Ken-Gar Elementary School (for black students), used until 1955.

In 1959, after a decade of school construction and five years spent integrating the public schools, the MCPS system had grown to 87 elementary schools (most integrated, with many remaining all-white or all-black relative to the local population), eight integrated junior high schools, ten integrated high schools, and one segregated high school (Carver High School, for black students, which closed in 1960).

Walter Johnson High School, built in 1956.

Not only did the number of school buildings grow from 1949-1959, so did the number of teachers: from 930 to 3,080, the number of students: from 28,525 to 78,488 and the school budget: from $9.5 million to $63.4 million.16 Even then, the boom was not over: an additional 42,843 babies were born in the 1950s, creating the need to build even more schools throughout the 1960s.17




In addition to its zoning and subdivision responsibilities outlined above, the Maryland-National Park and Planning Commission (M-NCPPC) was authorized to purchase land for the design and construction of county-wide park systems in Montgomery and Prince George’s Counties. In Montgomery County, Commission staff prepared an extensive plan that included buying land in the Little Falls, Rock Creek, Sligo and Northwest Branch stream valleys in the County, building parks, and designing an automobile parkway system to give residents access to outdoor recreation experiences.

Montgomery County Park System by 1960 (from M-NCPPC)

The Capper-Cramton Act passed by Congress in 1930 provided initial funding for the acquisition of over 900 acres of parkland in the county.18 By 1959, the implementation of the M-NCPPC’s plan for schools, parks and recreation created an award-winning Montgomery County park system comprised of thirteen miles of parkways and 3,539 acres of public parks with community recreation centers, athletic fields, drinking fountains, picnic tables, outdoor grills and fireplaces, playgrounds, and other amenities.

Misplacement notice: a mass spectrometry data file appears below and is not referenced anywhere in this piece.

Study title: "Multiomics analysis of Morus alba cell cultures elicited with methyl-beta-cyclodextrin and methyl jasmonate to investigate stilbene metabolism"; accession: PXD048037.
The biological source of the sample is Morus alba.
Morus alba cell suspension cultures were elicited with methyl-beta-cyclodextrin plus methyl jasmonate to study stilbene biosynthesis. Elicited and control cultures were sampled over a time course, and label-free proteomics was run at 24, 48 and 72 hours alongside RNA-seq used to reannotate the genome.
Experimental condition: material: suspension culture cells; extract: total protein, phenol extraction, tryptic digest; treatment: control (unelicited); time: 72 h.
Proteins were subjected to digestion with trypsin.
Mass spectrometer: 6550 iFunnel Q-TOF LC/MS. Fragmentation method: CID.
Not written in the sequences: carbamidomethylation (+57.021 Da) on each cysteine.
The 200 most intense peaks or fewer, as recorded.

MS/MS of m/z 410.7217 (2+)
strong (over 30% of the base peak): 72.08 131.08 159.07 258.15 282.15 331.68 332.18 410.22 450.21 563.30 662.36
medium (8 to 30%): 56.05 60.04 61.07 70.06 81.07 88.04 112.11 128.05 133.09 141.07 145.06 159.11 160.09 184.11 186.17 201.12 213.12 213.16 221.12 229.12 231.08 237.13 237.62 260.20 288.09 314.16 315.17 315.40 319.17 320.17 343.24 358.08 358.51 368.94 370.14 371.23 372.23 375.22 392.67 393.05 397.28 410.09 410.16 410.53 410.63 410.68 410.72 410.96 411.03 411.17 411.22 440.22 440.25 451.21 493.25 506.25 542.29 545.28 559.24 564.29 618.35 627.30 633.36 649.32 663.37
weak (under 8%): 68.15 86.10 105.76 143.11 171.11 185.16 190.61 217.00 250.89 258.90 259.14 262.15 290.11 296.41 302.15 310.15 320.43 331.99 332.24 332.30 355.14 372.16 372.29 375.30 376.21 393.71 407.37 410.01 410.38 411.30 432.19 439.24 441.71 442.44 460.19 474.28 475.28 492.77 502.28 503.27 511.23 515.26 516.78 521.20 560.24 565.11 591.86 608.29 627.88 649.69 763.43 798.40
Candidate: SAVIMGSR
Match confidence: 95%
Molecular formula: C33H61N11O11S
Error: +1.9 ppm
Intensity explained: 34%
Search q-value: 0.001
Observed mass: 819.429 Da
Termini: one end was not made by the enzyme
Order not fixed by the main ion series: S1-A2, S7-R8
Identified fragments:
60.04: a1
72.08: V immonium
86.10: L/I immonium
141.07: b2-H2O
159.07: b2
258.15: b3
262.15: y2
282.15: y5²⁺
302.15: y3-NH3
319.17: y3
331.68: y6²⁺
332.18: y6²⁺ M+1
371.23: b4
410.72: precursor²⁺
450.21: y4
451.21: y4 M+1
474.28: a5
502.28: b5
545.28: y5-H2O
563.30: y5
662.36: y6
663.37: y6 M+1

The 1950s in Montgomery County was a decade of optimism and increasing affluence. It was also a decade of great change as county leaders, the business community, and residents worked together to manage rapid housing growth, provides services to support a booming population, integrate the public school system, and undertake the responsibilities of the new “self-rule” county government with its elected county council and appointed county manager. These challenges were, for the most part, effectively met and credit goes to the long-range planning of the WSSC and the M-NCPPC as well as to involved citizens, a responsive schools system, and a well-managed county government. The accomplishments in the 1950s laid the foundation for Montgomery County’s reputation as a national leader in suburban land use, planning, and development.


  1. Kelly, Clare Lise. Montgomery Modern. Maryland-National Capital Park and Planning Commission: Silver Spring, MD. 2015 (page 41)
  2. Brigham, Arthur P.“The Washington Suburban Sanitary Commission,” Montgomery County Story, Volume 21, Number 3. August, 1978
  3. Jaffeson, Richard C. Silver Spring Success: the 300 Year History of Silver Spring, MD.  Fifth Edition, 2003.
  4. Hanson, Royce. Suburb: Planning, Politics and the Public Interest. Cornell University Press: Ithaca, NY. 2017.
  5. “An Inventory of Land Use: Maryland-Washington Regional District, 1955.”
  6. Kelly, Clare Lise. Montgomery Modern. Maryland-National Capital Park and Planning Commission: Silver Spring, MD. 2015 (page 104)
  7. Richardson, Virginia. 1960-61 Montgomery County Handbook. Montgomery County Chamber of Commerce: Washington Grove, MD. 1960, p. 201-208
  8. United States Census of Population: 1960, General Social and Economic Characteristics. Maryland Bureau of Census, 1961.
  9. County Manager’s Annual Report: 1949 and 1959
  10. United States Census of Population: 1960, General Social and Economic Characteristics. Maryland Bureau of Census, 1961.
  11. Annual Report, 1953. Maryland-National Capital Park and Planning Commission.
  12. “Looking Ahead: A General Plan for the Maryland-Washington Regional District, 1958-1980.”
  13. Hoyt, Homer. Economic Survey of Montgomery & Prince George’s Counties, Maryland. Homer Hoyt Associates: Washington, DC, 1958
  14. “An Inventory of Community Resources for Montgomery and Prince George’s Counties, Maryland.” 1959
  15. Clarke, Nina Honemond and Lillian B. Brown. History of the Black Public Schools of Montgomery County, Md: 1872-1961. Bartleby Press: Silver Spring, MD. 1978
  16. E. Guy Jewell, From One Room to Open Space: A History of Montgomery County Schools from 1732 to 1965. Montgomery County Public Schools: Rockville, 1976, p. 320
  17. Montgomery County State and Regional Trends, 1950-1990. Research and Information Systems Division: Maryland-National Capital Park and Planning Commission. December, 1991
  18. Hanson, Royce. Suburb: Planning, Politics and the Public Interest. Cornell University Press: Ithaca, NY. 2017.